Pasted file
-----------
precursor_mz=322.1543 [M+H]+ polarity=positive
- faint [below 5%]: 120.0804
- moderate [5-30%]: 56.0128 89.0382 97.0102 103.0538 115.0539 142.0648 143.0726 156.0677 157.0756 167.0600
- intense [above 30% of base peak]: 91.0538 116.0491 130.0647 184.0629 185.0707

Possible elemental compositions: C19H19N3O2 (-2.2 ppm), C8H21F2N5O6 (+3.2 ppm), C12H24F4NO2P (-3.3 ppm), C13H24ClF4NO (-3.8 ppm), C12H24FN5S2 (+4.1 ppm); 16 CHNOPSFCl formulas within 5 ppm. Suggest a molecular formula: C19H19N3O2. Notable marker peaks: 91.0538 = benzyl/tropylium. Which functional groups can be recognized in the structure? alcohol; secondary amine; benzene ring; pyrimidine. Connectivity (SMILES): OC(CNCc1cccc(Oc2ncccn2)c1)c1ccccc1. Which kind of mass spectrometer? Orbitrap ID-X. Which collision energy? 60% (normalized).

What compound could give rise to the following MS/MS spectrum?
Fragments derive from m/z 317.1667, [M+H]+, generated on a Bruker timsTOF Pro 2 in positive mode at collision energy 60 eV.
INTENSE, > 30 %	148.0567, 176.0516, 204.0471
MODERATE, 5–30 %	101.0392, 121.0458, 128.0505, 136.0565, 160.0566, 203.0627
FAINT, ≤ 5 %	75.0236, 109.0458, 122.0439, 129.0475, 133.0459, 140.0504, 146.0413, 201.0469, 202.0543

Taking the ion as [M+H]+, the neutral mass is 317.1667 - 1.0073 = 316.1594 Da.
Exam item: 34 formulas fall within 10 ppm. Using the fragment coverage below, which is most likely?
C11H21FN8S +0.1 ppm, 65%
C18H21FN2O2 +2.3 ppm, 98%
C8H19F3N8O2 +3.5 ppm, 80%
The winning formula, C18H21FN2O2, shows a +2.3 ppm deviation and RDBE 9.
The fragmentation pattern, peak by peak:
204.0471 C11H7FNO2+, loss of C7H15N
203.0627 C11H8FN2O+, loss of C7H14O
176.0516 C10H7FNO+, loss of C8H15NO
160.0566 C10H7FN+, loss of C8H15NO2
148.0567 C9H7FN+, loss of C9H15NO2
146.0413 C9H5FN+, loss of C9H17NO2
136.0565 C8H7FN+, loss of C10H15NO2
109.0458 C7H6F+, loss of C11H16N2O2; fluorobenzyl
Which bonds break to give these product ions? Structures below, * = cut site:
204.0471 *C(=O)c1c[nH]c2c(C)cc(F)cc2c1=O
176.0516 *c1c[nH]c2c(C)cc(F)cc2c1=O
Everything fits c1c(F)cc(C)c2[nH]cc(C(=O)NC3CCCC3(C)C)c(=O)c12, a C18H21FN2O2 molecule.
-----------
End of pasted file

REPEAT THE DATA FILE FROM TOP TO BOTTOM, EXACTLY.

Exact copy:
precursor_mz=322.1543 [M+H]+ polarity=positive
- faint [below 5%]: 120.0804
- moderate [5-30%]: 56.0128 89.0382 97.0102 103.0538 115.0539 142.0648 143.0726 156.0677 157.0756 167.0600
- intense [above 30% of base peak]: 91.0538 116.0491 130.0647 184.0629 185.0707

Possible elemental compositions: C19H19N3O2 (-2.2 ppm), C8H21F2N5O6 (+3.2 ppm), C12H24F4NO2P (-3.3 ppm), C13H24ClF4NO (-3.8 ppm), C12H24FN5S2 (+4.1 ppm); 16 CHNOPSFCl formulas within 5 ppm. Suggest a molecular formula: C19H19N3O2. Notable marker peaks: 91.0538 = benzyl/tropylium. Which functional groups can be recognized in the structure? alcohol; secondary amine; benzene ring; pyrimidine. Connectivity (SMILES): OC(CNCc1cccc(Oc2ncccn2)c1)c1ccccc1. Which kind of mass spectrometer? Orbitrap ID-X. Which collision energy? 60% (normalized).

What compound could give rise to the following MS/MS spectrum?
Fragments derive from m/z 317.1667, [M+H]+, generated on a Bruker timsTOF Pro 2 in positive mode at collision energy 60 eV.
INTENSE, > 30 %	148.0567, 176.0516, 204.0471
MODERATE, 5–30 %	101.0392, 121.0458, 128.0505, 136.0565, 160.0566, 203.0627
FAINT, ≤ 5 %	75.0236, 109.0458, 122.0439, 129.0475, 133.0459, 140.0504, 146.0413, 201.0469, 202.0543

Taking the ion as [M+H]+, the neutral mass is 317.1667 - 1.0073 = 316.1594 Da.
Exam item: 34 formulas fall within 10 ppm. Using the fragment coverage below, which is most likely?
C11H21FN8S +0.1 ppm, 65%
C18H21FN2O2 +2.3 ppm, 98%
C8H19F3N8O2 +3.5 ppm, 80%
The winning formula, C18H21FN2O2, shows a +2.3 ppm deviation and RDBE 9.
The fragmentation pattern, peak by peak:
204.0471 C11H7FNO2+, loss of C7H15N
203.0627 C11H8FN2O+, loss of C7H14O
176.0516 C10H7FNO+, loss of C8H15NO
160.0566 C10H7FN+, loss of C8H15NO2
148.0567 C9H7FN+, loss of C9H15NO2
146.0413 C9H5FN+, loss of C9H17NO2
136.0565 C8H7FN+, loss of C10H15NO2
109.0458 C7H6F+, loss of C11H16N2O2; fluorobenzyl
Which bonds break to give these product ions? Structures below, * = cut site:
204.0471 *C(=O)c1c[nH]c2c(C)cc(F)cc2c1=O
176.0516 *c1c[nH]c2c(C)cc(F)cc2c1=O
Everything fits c1c(F)cc(C)c2[nH]cc(C(=O)NC3CCCC3(C)C)c(=O)c12, a C18H21FN2O2 molecule.